Vail Daily column: A religious litmus test?
There’s a burglar in the kitchen. When the law comes a’callin’, it will identify him as one Donald J. Trump. The mendacious lout that roared has been up to it again, this time holding that if the nation is fool enough to name him president, he will slam the door on Muslims.
Maybe he would …
But if he did, so doing would violate the most fundamental precepts of the Constitution, which the hyperventilating candidate gives lips service to holding sacred.
The United States Constitution is the foundation upon which our nation of laws is constructed, brick by careful brick. Few — even the most narrow-minded among Trump’s true believers — would profess to bring the Constitution to its knees. For the sake of precisely what, I’m not quite sure. And yet … what The Donald proposes is just that.
the first amendment
Let’s do a little basic math.
One comes before two, which comes before three and so on. If something is first by design rather than by caprice — instead of second, third or fourth — that generally suggests an intent to give it primacy. Here, the First Amendment is first for the reason that the framers held it most important. Within its scant 45 words are held the most essential rights upon which all other rights derive.
The First provides, in full, that “Congress shall make no law respecting an establishment of religion, or prohibiting the free exercise thereof; or abridging the freedom of speech, or of the press; or the right of the people peaceably to assemble, and to petition the Government for a redress of grievances.”
I’ll come back to this in just a second.
‘We the people’
The first three words in the Constitution are the most powerful; “We the People.” They declare that the Constitution derives its power not from a king, a would-be king or a Congress, but from the people themselves. This concept of popular sovereignty, power to the people, is the foundation upon which the entire Constitution relies. What’s more, you’ll note — and the crafting of each individual word contained in the constitution was a deliberate labor — the words employed are “We the People” not something most constricted. “We the People” includes all citizens of the United States of any race or gender or religion. The Muslim citizen next door is no less and no more one of the people than you or I. To be a part of “We the People,” one can be born in the United States or can receive his or her citizenship through naturalization. There is no caste system, no Lamarckian phylumization, and no distinction.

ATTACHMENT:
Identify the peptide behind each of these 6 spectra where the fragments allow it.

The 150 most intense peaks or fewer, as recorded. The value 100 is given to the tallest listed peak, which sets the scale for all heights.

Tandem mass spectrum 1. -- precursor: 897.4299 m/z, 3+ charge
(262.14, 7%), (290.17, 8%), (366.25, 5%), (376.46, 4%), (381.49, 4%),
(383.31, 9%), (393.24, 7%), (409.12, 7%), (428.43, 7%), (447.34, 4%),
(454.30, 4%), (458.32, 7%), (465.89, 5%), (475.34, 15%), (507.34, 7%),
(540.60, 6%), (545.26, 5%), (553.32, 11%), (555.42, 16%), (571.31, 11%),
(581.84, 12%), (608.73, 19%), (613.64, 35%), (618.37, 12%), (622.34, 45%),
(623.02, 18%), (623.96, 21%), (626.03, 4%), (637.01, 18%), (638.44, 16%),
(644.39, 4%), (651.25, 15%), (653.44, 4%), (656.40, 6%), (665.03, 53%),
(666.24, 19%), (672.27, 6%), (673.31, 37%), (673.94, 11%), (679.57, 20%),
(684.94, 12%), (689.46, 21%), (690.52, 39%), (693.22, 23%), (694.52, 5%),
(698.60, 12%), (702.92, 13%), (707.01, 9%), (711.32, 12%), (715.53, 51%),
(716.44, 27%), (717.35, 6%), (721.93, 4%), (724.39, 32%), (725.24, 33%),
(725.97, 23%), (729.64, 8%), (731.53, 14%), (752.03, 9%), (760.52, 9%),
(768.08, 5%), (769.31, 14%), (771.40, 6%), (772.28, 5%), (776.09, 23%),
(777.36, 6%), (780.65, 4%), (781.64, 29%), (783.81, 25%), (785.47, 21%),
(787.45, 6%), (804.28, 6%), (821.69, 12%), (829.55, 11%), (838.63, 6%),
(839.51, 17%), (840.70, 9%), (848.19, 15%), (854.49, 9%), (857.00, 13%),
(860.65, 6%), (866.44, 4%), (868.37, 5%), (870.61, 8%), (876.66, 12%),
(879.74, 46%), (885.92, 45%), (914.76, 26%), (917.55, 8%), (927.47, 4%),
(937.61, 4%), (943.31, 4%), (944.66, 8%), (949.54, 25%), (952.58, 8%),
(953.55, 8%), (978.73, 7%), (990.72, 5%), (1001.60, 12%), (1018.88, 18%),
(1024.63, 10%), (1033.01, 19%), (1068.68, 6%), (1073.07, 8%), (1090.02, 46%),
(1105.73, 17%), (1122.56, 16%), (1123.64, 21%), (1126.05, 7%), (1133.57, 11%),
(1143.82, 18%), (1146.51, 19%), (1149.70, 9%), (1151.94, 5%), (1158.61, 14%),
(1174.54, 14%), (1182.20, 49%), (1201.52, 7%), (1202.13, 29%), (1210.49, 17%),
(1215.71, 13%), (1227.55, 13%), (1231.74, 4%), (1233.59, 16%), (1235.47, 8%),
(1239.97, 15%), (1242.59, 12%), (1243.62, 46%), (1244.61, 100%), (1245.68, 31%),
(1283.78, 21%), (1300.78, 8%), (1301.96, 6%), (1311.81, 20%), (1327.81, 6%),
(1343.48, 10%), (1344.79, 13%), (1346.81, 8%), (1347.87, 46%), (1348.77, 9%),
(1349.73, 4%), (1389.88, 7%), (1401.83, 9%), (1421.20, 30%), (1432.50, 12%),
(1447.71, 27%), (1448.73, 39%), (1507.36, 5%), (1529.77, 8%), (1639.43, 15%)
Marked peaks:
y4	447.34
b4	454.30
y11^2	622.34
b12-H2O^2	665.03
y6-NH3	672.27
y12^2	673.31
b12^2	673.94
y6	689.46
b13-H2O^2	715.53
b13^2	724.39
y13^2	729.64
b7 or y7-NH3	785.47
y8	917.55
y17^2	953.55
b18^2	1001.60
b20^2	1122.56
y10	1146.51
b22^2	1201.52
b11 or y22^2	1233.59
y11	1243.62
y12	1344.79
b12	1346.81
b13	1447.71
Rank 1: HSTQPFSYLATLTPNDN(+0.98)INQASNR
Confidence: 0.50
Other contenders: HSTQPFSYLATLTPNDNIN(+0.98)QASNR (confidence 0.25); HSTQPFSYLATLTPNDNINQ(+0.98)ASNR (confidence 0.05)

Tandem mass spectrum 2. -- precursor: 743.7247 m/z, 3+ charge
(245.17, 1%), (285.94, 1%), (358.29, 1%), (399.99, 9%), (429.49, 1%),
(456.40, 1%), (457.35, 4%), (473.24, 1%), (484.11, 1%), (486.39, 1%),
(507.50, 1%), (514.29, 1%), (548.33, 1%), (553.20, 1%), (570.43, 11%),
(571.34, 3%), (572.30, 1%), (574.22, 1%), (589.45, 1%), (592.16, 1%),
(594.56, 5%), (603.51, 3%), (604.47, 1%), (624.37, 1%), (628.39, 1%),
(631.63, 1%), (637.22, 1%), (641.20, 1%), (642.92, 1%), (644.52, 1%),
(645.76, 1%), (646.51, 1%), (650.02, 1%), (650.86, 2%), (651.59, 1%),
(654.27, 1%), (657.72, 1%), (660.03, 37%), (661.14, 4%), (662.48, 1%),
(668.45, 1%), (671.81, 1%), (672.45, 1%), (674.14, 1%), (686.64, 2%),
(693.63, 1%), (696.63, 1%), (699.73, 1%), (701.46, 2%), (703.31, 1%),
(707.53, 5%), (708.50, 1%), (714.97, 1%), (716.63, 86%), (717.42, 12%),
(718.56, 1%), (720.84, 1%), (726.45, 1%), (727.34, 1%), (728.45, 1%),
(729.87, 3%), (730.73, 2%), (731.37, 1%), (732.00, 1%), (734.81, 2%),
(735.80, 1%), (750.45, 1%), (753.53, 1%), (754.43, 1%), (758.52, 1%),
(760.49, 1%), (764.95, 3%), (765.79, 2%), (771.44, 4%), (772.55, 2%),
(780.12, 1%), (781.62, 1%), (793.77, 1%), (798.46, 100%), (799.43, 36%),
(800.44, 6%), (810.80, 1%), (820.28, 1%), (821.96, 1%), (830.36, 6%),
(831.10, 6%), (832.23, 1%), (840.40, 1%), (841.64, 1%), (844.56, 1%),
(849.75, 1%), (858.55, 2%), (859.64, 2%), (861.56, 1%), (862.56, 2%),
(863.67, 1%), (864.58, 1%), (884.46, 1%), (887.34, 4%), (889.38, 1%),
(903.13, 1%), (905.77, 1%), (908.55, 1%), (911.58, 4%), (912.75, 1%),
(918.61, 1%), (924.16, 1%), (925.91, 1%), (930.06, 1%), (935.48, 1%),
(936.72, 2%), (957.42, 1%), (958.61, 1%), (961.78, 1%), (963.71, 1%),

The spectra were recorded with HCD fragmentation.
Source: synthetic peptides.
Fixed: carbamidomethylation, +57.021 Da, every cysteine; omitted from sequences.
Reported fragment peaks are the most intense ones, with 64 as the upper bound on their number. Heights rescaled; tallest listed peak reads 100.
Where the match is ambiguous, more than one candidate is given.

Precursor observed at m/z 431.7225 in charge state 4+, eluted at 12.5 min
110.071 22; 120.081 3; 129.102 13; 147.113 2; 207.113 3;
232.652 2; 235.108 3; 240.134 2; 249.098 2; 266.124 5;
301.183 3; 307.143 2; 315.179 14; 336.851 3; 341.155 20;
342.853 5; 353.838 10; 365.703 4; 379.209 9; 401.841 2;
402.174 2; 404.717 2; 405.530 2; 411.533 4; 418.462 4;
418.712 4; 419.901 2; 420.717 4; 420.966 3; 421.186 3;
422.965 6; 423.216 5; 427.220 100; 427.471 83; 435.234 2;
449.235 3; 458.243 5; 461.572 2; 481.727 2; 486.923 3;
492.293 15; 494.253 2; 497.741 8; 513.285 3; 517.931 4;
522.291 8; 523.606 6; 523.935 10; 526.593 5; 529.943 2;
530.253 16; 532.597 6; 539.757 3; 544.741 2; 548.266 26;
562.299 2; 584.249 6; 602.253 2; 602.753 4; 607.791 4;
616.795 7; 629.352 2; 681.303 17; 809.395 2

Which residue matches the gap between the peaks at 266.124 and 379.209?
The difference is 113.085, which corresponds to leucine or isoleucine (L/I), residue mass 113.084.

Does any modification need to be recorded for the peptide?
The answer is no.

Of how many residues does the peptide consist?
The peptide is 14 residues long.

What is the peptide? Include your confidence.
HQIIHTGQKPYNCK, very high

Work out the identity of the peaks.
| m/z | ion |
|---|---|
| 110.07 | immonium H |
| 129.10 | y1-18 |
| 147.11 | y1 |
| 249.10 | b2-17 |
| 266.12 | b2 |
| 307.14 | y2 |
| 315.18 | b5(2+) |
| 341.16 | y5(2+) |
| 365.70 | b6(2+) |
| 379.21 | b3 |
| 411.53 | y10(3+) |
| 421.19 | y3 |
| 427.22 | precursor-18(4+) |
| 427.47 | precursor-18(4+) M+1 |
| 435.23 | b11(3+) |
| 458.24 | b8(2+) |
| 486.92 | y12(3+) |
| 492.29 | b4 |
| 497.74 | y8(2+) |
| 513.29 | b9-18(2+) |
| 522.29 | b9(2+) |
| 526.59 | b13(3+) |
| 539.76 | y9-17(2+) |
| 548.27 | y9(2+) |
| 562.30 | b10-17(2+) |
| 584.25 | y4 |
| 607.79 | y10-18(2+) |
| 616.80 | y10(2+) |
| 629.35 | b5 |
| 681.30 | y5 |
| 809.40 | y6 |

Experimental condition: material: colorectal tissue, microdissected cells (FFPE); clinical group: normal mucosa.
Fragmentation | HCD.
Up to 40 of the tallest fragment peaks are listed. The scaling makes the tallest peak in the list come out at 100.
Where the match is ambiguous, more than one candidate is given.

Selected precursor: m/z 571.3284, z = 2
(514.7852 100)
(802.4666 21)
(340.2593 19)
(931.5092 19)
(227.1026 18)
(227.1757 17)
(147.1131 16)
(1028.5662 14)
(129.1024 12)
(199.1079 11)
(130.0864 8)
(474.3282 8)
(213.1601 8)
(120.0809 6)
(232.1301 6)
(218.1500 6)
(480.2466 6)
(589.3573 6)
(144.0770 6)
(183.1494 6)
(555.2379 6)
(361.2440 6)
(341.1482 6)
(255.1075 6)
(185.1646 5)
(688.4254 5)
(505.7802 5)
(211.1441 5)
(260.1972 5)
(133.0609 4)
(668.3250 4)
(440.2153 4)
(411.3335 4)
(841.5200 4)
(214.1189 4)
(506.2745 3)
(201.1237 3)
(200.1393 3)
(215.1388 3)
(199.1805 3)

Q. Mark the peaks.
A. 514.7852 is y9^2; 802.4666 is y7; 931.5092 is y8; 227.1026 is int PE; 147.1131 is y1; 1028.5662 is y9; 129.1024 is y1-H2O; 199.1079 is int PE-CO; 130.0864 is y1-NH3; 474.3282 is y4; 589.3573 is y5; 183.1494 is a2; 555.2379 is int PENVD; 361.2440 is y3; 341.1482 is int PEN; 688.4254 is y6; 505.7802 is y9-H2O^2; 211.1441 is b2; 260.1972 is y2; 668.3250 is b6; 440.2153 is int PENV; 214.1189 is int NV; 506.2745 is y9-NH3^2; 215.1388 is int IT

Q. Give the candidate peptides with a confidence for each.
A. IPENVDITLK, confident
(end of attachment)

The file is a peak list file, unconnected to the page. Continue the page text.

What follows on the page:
Back now to the First Amendment.
The most basic rights of the People are those of free, unfettered speech; freedom of the press; the right to peaceably assemble; to register one’s grievances against the government; and to be free from Congress “establish(ing) a (state) religion, or prohibiting the (free) exercise (of one’s religion).” This can be stated as freedom from and freedom of religion. Not only may a particular religion not be forced upon the People but neither may the government throw up obstacles to the practice of whatever religion one may choose.
Tradition of Religious Liberty
It is essential to understand how elemental this is. This nation was built upon the backs of immigrants fleeing religious tyranny. The reason your forefathers and mine came to these shores and built this — the greatest nation on earth — was preeminently, if not exclusively, to worship as they pleased.
While not an unbroken story of religious tolerance and acceptance, the ideal of religious freedom is the very backbone of America. It is as essential to the American story as the stars and stripes are to Old Glory.
In 1620, the Pilgrims came to America aboard the Mayflower in search of religious freedom. The Puritans soon followed, for the same reason. Ever since religious dissidents arrived at their shining “city upon a hill,” as Massachusetts colonial governor John Winthrop called it, millions from around the world have done the same, coming to an America where they found a welcome melting pot in which everyone was free to practice his or her own faith. While not an unbroken story of religious tolerance and acceptance, the ideal of religious freedom is the very backbone of America. It is as essential to the American story as the stars and stripes are to Old Glory. You’ll note, by the way, that the first right articulated in the First Amendment is the assurance of religious liberty.
Now the bombastic Trump, channeling a vein of righteous fear and anger, has declared that, if one day it is up to him, he will bar the barbarian Muslims at the gates. The Constitution be damned. His intent, it seems is to crush the First Amendment beneath the heel of his Trump Collection heel.
America has no place for this. He ought to wash his mouth out with strong soap. And besides, unless he effects a putsch, he can’t.
There’s a burglar in the kitchen. We would be wise to stop him before he stealths down the hall and raids the nation’s treasures.
With apologies to my German friends, “Go back to the Wehrmacht, Trump.”
You ain’t no American, bro.
Rohn K. Robbins is an attorney licensed before the bars of Colorado and California who practices in the Vail Valley with the law firm of Stevens, Littman, Biddision, Tharp and Weinberg LLC. His practice areas include business and commercial transactions, real estate and development, family law, custody, divorce and civil litigation. Robbins may be reached at 970-926-4461 and at either of his email addresses, firstname.lastname@example.org or email@example.com.